He stood and buttoned his rumpled coat around his forty- four-inch chest. All of a sudden he was glad he’d dropped that postsmoking weight. Those trips to the gym might’ve been worth it, too.
But he didn’t need any distractions at the moment, or anything confusing his feelings. Eyes on the prize, he told himself. First we take down the pond scum in that apartment. He surveyed the phalanx of men surrounding him on the street, as well as the similar lineup on the rooftop of the office building just behind. Even if he didn’t particularly care to acknowledge it, Swift had done a first-rate job organizing this detail. She had everyone in place and ready to roll. There was no way those child-abusing monsters were going to escape this net. It was just a matter of time, a thought which filled him with a strange warmth. If only there was some way to accelerate the process.
Off to the left, he spotted two familiar faces moving in his direction.
“Stand at attention, Special Agent,” he said, raising his voice so she could hear. “The parents.”
Two well-dressed adults arrived at about the same time she did. The man was wearing a tailored suit and a starched white shirt. The woman wore a dark dress and clutched a DK handbag. At first blush, Mike read the man as angry, which meant guilt-ridden, and read the woman as angry, which meant terrified. But he supposed he could be wrong. He had been wrong before. Once.
“I’m Harrison Metzger. Which one of you is in charge?”
“I am,” they both answered, Swift, because she was, and Mike, because he had the irresistible urge to give her ego a tweak. They exchanged a pointed look.
“I’m a homicide detective for Tulsa PD,” Mike explained. “I’m in charge of the homicide case. This is Special Agent Swift with the FBI’s Child Abduction Task Force. She’s in charge of the kidnapping case.”
Metzger turned to Agent Swift. They always went to the Fed, Mike noted. The Oklahoma inferiority complex. Anyone from out of town had to be smarter than a local. “I want to know what’s being done to save my son. Looks to me like you’re all just sitting around on your asses.”
To her credit, Swift remained unruffled but not unsympathetic. “Mr. Metzger—”
“Doctor,” she corrected. “I’ve had my public relations liaison brief you every hour. I think you know everything we do. We’re waiting for an opportunity—”
“Who are these people, anyway?”
“The kidnappers? We don’t know their names. We believe there are four of them, working together. The one who keeps speaking into the bullhorn is obviously male. The others, we’re not sure.”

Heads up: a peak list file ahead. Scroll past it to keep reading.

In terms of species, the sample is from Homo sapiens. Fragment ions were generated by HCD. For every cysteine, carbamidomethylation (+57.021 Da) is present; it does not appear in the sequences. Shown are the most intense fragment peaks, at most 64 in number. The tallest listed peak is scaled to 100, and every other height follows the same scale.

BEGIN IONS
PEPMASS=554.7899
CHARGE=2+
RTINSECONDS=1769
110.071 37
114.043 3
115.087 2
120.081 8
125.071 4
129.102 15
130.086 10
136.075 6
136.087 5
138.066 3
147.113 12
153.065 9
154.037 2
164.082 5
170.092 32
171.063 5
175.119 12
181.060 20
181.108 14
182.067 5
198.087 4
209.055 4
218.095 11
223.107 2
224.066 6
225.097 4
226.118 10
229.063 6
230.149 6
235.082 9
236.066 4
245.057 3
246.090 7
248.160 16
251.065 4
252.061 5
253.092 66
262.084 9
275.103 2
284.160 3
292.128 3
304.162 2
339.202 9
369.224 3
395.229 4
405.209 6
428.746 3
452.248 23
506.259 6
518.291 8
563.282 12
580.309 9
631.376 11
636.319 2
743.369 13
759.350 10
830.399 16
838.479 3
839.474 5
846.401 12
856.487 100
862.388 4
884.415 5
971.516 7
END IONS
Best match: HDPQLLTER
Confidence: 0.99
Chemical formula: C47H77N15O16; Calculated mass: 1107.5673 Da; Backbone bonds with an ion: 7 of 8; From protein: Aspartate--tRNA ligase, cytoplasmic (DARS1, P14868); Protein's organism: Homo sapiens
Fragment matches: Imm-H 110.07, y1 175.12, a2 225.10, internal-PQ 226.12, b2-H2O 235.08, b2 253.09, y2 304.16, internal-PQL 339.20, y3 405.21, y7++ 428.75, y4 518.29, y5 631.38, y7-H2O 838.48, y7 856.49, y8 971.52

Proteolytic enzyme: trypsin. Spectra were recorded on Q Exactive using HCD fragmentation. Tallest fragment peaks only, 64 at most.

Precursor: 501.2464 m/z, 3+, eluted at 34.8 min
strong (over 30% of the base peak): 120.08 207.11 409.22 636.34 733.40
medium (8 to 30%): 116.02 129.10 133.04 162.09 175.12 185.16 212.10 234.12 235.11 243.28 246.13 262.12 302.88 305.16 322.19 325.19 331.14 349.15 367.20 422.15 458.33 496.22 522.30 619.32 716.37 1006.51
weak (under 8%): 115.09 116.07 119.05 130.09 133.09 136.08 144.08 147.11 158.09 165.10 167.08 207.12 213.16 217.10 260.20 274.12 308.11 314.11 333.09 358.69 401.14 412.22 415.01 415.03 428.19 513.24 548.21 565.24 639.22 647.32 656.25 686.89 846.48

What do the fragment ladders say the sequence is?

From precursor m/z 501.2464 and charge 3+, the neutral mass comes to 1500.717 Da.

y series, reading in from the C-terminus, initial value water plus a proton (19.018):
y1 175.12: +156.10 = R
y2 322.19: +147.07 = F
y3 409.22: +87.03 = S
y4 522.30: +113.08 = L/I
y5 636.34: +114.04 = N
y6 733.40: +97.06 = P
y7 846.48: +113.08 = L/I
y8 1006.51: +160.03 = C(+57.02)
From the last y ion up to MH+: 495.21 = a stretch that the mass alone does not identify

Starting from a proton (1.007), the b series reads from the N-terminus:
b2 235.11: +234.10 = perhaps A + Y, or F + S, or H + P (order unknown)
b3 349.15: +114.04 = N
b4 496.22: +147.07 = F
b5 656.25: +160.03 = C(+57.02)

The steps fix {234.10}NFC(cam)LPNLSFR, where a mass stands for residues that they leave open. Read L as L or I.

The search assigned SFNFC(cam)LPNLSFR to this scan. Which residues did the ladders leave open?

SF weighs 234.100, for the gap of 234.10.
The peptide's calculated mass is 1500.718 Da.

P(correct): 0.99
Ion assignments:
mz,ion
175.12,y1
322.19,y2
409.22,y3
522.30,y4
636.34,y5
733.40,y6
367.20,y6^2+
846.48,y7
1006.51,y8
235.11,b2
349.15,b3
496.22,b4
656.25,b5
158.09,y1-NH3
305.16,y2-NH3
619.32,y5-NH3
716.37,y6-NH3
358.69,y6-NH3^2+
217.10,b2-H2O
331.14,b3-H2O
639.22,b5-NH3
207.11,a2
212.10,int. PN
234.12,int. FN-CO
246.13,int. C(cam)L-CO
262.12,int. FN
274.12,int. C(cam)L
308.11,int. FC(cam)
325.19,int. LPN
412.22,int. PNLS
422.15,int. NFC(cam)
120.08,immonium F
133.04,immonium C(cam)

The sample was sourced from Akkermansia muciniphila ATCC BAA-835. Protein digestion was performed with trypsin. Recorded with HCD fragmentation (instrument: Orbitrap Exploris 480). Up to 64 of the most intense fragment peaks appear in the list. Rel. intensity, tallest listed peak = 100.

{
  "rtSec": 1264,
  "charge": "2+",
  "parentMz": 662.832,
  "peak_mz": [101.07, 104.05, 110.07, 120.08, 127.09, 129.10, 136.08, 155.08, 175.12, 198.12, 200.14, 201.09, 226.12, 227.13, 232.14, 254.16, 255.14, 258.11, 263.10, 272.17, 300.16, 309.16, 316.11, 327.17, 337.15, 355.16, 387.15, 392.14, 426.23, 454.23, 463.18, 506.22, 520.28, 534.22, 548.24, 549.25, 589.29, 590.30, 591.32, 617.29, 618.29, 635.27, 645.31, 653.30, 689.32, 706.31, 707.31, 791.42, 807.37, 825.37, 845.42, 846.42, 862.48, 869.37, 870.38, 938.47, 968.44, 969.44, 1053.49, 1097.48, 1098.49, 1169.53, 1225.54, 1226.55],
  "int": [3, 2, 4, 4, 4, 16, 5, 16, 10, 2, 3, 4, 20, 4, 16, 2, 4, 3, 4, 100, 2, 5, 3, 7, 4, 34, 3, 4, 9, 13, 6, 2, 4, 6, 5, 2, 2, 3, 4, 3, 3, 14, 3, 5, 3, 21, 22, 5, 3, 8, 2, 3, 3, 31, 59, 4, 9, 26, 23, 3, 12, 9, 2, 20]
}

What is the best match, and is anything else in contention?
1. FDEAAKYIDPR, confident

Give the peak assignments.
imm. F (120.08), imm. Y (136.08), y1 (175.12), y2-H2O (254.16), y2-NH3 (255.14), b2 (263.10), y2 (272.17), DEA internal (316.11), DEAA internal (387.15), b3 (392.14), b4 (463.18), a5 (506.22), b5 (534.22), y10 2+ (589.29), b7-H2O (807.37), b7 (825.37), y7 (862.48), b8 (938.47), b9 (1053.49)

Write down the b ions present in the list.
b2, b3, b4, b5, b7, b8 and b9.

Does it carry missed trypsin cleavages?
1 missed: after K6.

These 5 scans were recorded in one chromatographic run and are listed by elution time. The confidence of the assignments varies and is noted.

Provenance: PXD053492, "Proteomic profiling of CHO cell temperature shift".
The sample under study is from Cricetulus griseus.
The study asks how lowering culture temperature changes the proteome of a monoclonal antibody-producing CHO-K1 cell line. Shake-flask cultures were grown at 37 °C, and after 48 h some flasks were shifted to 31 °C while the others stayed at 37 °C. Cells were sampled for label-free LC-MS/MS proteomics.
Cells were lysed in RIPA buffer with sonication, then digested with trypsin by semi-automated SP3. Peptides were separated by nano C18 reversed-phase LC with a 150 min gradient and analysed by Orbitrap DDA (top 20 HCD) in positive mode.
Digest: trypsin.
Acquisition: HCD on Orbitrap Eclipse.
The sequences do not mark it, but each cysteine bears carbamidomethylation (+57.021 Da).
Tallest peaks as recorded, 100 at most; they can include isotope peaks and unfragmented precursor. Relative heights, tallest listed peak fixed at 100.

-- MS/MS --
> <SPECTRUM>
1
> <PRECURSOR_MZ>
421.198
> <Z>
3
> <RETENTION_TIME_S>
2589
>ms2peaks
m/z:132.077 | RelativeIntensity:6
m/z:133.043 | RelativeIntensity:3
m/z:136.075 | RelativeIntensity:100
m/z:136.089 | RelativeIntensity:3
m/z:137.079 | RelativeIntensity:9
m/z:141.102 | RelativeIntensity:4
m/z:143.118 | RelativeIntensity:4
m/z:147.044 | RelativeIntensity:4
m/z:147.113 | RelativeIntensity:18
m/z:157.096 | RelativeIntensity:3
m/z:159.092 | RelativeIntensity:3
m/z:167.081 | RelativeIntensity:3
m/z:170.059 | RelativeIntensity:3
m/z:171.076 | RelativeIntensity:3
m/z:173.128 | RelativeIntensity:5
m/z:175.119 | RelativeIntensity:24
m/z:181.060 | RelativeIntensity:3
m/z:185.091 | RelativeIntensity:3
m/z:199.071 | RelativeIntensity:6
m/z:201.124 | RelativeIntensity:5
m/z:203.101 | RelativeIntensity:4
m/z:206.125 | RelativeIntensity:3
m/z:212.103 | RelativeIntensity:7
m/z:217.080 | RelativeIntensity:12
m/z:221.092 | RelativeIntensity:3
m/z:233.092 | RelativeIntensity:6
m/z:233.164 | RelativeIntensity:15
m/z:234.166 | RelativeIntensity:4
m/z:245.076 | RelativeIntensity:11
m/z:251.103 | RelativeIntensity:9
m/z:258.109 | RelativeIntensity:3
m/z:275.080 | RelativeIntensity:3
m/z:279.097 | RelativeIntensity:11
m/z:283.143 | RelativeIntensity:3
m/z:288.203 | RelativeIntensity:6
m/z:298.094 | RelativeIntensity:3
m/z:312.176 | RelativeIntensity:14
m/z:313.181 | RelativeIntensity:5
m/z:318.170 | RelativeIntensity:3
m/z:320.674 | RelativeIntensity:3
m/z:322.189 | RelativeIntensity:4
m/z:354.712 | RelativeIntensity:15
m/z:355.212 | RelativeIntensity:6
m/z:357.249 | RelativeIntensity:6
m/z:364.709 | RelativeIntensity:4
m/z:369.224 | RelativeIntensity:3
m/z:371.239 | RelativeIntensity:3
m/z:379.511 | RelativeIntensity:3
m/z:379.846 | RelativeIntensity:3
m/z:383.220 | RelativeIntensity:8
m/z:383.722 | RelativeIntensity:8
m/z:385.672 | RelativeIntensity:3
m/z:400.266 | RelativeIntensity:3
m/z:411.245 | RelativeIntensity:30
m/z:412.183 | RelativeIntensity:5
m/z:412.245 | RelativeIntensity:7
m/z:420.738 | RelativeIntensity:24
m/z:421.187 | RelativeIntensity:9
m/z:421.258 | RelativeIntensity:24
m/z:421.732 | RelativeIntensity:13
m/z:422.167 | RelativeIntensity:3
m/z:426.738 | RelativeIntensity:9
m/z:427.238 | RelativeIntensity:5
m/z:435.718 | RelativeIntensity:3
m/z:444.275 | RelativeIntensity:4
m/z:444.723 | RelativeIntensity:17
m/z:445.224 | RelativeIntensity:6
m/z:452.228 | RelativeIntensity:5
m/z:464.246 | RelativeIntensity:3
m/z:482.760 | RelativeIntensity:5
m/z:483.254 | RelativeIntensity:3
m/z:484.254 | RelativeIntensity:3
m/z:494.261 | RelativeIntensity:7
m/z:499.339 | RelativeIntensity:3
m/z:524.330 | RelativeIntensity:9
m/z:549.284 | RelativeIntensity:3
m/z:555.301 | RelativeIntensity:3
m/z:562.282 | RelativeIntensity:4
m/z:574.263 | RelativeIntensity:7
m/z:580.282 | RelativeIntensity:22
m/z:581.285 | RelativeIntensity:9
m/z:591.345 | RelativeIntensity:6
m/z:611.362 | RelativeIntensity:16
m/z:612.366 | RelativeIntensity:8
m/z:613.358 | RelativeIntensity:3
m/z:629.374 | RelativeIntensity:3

“I don’t understand why this is taking so long. You know where my boy is. Go in and get him!”
“Sir, I can assure you that—”
“Before, your excuse was that you didn’t know where they were. Now you’ve got them surrounded, and you’re still not doing anything!”
Mrs. Metzger stayed a safe distance behind her husband. Mike had the sense that she was embarrassed by her husband’s tirade, but she knew better than to interfere.
“We don’t think it would be prudent to storm the apartment. We know they’re armed—”
“Aren’t your people armed?”
“So what’s the problem? Show some balls, girl.”
Agent Swift paused barely a beat before responding. “Sir, I can assure you that when the time is right for action, we will take it. But at the moment, our top priority is getting your son out safely, which means avoiding, if possible, an exchange of fire that might endanger—”
“This is what happens when you put a woman in charge.” He shifted his gaze to Mike. “Is there something you can do, Major?”
“I’m just here to support Agent Swift, sir. Whether you realize it or not, she’s playing this by the book. And doing a first-rate job of it.”
“Do you people know how long my son has been their captive?” His confrontational mask cracked a fraction. “There’s no telling what . . . what they might have done to him!”
“I understand your concern, Mr. Metzger—”
Mike drew in his breath. The man was a Ph.D., which, to his mind, barely counted and certainly didn’t justify constant correction. But this was not the time to digress. “Dr. Metzger, from the start, we have moved as quickly as possible. And that hasn’t changed. But what’s most important is that we get Tommy out alive. Remember, the ransom demand came in almost immediately, and you paid it according to their directions. We have no reason to believe the boy has been molested.”
That, of course, was a lie, statistically speaking, anyway. As Mike knew all too well, more than 90 percent of all noncustody- related child kidnappings involved some form of molestation. But in most cases the child turned up again relatively soon, after the kidnapper had taken what he wanted. When the child was held for longer than twenty-four hours, the statistics became far more grim. Less than 50 percent of those kids ever made it home again.
Tommy Metzger had been gone for eight days.
“What about poison gas?” Metzger continued. “What about a flamethrower? I want those men laid low! I want them to pay for what they’ve done to my family!”
On the other side of the street, Mike saw that a minicam reporter had spotted them and was recording the whole scene. Probably had one of those ultrapowerful spy mikes that can pick up conversations from miles away. Odds were this argument would be rehashed on the six o’clock news.From the Hardcover edition.
Excerpted from Hate Crime by William Bernhardt. Copyright © 2004 by William Bernhardt. Excerpted by permission of Fawcett, a division of Random House, Inc. All rights reserved. No part of this excerpt may be reproduced or reprinted without permission in writing from the publisher.